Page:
Sister Austin, if it was possible, was looking even sourer than she had that morning; someone must have beaten her to second helpings of pudding.

Kevin, at a sign from her, rose to his feet, his face registering a mixture of emotions; relief at lifting his sore bottom from the hard wooden seat, and fear at what was to come.

“STAND UP STRAIGHT!” She roared...“No, not you Father, I was talking to McNally.” She picked her short cane up, swishing it experimentally. “Everyone get their bibles out.”

Desk lids went up with a clatter and then down again, a host of puzzled faces turned in her direction.

“I can’t find my bible Sister.” The cry went up and down the classroom.

The classroom was searched from top to bottom, desks turned inside out, but not one solitary copy of the book was to be found. Sister Austin was mystified, she had locked the classroom door and she had the only key. It was the same the school over. Every copy of the children’s bible,” had disappeared from behind locked doors.

Father John cleared his throat, “don’t you think Sister, that the good God is trying to tell us something here?”

Sister Austin thrust her face an inch from his; it was not a pretty sight, red and sweating from her frantic attempts to dredge up a copy of the holy text. “I do not Father, I think that foul play of a very human kind has taken place, and I’ll find out who’s responsible, you see if I don’t.”

Father John took his courage in both hands and pulled rank. “I prefer to think that God has shown a little mercy to a child that’s tried his best to please. When Jesus said suffer little children, he didn’t mean it as a literal instruction. Perhaps it’s time to move on to some other subject Sister.” He held her gaze for as long as he could, thankfully she turned away before his spine turned to liquid.


“Hiya Father,” Kevin had been waiting for the priest to emerge from the Off Licence, handily situated three doors down from the presbytery. Licensees in these parts were no fools they knew who their best customers were. “Thanks for getting me that miracle today.”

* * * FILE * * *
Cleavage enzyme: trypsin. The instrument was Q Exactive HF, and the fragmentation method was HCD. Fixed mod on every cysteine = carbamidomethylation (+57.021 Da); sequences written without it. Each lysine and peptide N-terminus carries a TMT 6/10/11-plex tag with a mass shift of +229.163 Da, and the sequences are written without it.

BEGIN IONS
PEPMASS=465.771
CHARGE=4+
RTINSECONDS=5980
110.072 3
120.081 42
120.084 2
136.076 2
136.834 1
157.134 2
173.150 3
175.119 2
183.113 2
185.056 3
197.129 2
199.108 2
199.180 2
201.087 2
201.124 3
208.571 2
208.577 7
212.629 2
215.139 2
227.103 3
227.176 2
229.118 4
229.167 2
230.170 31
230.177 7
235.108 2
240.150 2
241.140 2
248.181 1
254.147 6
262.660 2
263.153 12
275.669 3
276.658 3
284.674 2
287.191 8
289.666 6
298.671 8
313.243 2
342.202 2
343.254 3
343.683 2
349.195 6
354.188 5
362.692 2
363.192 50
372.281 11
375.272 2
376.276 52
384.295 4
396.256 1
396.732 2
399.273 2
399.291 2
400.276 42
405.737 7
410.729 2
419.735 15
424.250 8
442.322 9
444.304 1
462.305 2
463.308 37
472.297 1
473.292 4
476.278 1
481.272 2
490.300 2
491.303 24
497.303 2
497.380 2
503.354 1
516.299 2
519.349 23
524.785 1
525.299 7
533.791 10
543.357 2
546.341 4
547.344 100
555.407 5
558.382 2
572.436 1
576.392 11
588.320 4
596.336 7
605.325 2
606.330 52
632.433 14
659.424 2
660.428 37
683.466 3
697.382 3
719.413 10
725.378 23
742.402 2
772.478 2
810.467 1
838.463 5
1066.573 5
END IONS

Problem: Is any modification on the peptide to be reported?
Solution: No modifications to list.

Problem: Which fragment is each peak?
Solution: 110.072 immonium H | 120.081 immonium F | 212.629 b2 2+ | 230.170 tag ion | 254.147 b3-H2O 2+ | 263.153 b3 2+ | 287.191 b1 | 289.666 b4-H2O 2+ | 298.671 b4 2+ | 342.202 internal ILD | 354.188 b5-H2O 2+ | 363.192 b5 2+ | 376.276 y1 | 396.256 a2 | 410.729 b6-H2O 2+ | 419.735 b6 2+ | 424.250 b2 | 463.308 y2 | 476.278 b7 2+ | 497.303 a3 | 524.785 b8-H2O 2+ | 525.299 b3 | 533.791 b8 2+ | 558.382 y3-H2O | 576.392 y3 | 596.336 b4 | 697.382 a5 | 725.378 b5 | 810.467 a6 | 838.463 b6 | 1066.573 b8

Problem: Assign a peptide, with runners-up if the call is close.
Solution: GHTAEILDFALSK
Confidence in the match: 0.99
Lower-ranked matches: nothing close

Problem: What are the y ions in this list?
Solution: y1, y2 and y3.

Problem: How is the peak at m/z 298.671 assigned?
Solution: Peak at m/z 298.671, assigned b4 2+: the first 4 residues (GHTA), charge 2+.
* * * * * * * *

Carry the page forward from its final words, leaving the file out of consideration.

Father John raised his hand in modest acknowledgement. “God moves in mysterious ways Kevin.” he put the two bottles of Guinness he’d just bought in his cassock pockets, and climbed aboard his pale blue Lambretta scooter to ride the fifty yards or so back to the presbytery.

“Father, your cassock, remember what happened last time.”

“Good man Kevin.” Father John tucked his flowing robes well up out of the way of the scooter wheels; “don’t want to go arse over tit again. Would you like a lift?”

“No thanks Father,” Kevin shook his head vehemently, the priest’s incompetence as a motorist was legendary. It was a commonly held opinion that only the direct intervention of God had so far prevented disaster for priest and pedestrian alike.

“Follow me back to the house then, I’ve got something for you.” He roared off, coming to a screeching halt some two hundred yards past the presbytery.

Kevin waited patiently as the priest turned the scooter round and tried again. On the fifth attempt he managed to park it fairly close to the house and got off. “Here, hold these,” Father thrust the bottles of well-shaken beer into the child’s hands while he searched, unsuccessfully, for his keys. “Mary, Joseph and all the saints I’ve lost the buggers again.”

“Why do you lock the door in the first place Father, no one would nick from a priest’s house.”

“It’s not fear of thieves that makes me lock the doors Kevin.” He lowered his voice, glancing over both shoulders and whispering, “it’s the Catholic Women’s League. They scare the hell out of me. If I left the door open, the place would be full of them, cleaning and cooking and telling me I’m drinking too much.”

“How are you going to get back in Father?”

“Don’t you worry, I always keep a hair grip handy for emergencies.” He whipped one out of his pocket, inserted it into the lock, gave an expert flick of his wrist and opened the door. “You don’t spend two years as a prison chaplain without learning how to turn a few tricks.” Father John gave his astonished little friend a wink, “come in, mind that box. I’ll have to shift it before somebody breaks their neck.” He went to the bookshelves and took down a small parcel, “this is for you. I bought it this afternoon, it should keep the wolf off your back.”

Kevin beamed as he opened the packet, inside was a children’s anthology of verse and poetry, “aw...thanks Father, this is brilliant.” He impulsively hugged the priest.

“You’re very welcome, and I promise never to pick you for bible reading duty again.” He handed over a toffee with a smile, “how’s your backside by the way?”

Kevin unwrapped the toffee, saying with a slight grimace, “its alright thanks Father, as long as I don’t sit on it.”

“You’re a hero, that’s what you are.” Father John ruffled the boy’s hair, “Off you go now son. I’ve got some serious work involving a bottle opener to do.”

On the way out Kevin couldn’t help but peep inside the large box in the hall. It was full of books. He stared in consternation at the familiar yellow covers of ‘My Very Own Bible.’ God did indeed move in mysterious ways. Sucking his toffee, and clutching his book he skipped happily home.


End...